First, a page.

One of the most alarming pest control problems for any homeowner is the unexpected discovery of stinging insects building a hive inside the walls or ceiling of a home. German yellow jackets are particularly notorious for this. Their capacity for creating massive nests that can expand to fill spaces of astonishing size; if you don’t believe me, review our post on the biggest yellow jacket nests ever.
In a home, yellow jackets get access to a ceiling space or wall void and begin constructing a nest. The construction of the nest is itself a destructive act; yellow jackets actually create their nests by chewing tiny fragments of drywall, mixing the material with their saliva, and then use the mixture as building material. For this reason, the presence of a yellow jacket nest can often be identified by a kind of crackling, crunching sound—almost like the sound of Rice Krispies snapping. This crackling noise is the sound of the yellow jackets picking away at the dry wall and constructing their nest.
In the advanced stages of nest building, the yellow jacket activity begins to degrade the integrity of the dry wall itself. Besides crackling, a moist, soft spot will appear near the site of the nest. This indicates the dry wall has become very thin. There is a danger the yellow jackets could break through into the living area, which becomes an immediate crisis.
Our pest tech Shawn was recently called out to a home in Ypsilanti to deal with a yellow jacket nest in the ceiling. The homeowners had been hearing the standard crunching noise in the ceiling of a bedroom for some time and finding stray yellow jackets about the home. After making sure the rooms furniture was covered, Shawn set up his ladder and prepared to open the ceiling to extract the nest.
Once the room was prepped, Shawn donned the appropriate personal protective gear (because those yellow jackets aren’t going to be happy to see him!). He first used a drill to make some holes, which would serve as access openings for the pesticide application. Once the holes were drilled, Shawn made an application of PT 565 Plus, an aerosol based product that is a great pesticide for enclosed hives because it is a gas that expands as it is applied, so that it is able to work its way through the hundreds of little cavities that comprise the yellow jacket nest, thus effectively wiping out the hive.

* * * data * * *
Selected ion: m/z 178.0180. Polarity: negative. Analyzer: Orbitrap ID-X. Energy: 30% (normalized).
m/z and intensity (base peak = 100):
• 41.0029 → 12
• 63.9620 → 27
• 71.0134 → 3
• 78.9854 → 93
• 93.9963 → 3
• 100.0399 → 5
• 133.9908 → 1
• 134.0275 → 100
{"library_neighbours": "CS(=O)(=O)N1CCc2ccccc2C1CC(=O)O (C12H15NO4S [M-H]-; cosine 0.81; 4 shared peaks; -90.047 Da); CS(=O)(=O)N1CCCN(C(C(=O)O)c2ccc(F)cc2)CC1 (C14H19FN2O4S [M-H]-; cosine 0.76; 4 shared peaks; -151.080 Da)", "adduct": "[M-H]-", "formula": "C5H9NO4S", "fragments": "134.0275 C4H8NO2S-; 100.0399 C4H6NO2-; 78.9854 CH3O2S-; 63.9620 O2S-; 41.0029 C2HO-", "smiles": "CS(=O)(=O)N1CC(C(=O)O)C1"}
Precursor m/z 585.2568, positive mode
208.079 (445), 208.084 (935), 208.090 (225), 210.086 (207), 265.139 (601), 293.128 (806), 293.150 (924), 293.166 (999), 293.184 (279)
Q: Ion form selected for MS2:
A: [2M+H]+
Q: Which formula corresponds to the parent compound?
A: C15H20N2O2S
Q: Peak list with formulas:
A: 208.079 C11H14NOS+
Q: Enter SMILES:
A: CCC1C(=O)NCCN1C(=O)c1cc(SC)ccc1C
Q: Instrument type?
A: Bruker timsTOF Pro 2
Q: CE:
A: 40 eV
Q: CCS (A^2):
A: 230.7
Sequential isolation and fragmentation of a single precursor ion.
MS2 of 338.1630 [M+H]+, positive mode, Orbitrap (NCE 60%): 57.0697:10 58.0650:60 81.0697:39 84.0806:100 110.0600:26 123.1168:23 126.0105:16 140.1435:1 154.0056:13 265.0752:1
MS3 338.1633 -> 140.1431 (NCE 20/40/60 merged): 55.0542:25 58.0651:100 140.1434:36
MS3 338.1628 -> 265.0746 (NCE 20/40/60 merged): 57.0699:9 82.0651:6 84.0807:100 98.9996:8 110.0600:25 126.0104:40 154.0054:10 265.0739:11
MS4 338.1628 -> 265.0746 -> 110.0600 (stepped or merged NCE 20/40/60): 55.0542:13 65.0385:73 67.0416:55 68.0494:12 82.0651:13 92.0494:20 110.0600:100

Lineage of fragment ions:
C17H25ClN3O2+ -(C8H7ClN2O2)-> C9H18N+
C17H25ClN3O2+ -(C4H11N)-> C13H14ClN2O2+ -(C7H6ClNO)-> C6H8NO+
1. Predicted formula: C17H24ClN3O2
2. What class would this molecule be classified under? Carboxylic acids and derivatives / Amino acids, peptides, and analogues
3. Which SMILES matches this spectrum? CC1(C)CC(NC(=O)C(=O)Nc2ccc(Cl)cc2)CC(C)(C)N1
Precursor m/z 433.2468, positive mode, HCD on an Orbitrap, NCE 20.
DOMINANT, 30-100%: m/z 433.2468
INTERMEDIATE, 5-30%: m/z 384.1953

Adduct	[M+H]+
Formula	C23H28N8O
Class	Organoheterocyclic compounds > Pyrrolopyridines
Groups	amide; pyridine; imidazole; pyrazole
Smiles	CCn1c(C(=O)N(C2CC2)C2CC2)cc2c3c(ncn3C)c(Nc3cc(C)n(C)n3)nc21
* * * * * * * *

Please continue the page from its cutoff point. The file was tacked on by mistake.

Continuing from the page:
After making an application of pesticide to a stinging insect nest, it is good to wait awhile to ensure that the pesticide has sufficient time to take effect before attempting to remove the nest. While Shawn waited, he covered the holes with duct tape to prevent any yellow jackets from escaping. After a few minutes, he might make another application to ensure it is safe to remove the nest.
Shawn cut away the drywall to get access to the nest. As he suspected, it was very large, as you can see from the picture at left. Now all that is left to do is remove and the nest and dispose of it. It is important that yellow jacket nesting material be completely removed after treatment; old yellow jacket hives left behind that re-attract new groups of yellow jackets in the future.
The nesting material is removed. Shawn places it in a thick garbage bag for disposal. The residents can use their bedroom again without fear of a swarm of angry yellow jackets breaking through the dry wall at any moment.
If you have any issues with stinging insects or any pest or wildlife issue, give Creature Control a call at 800-441-1519. We have technicians servicing all or parts of sixteen counties in Michigan.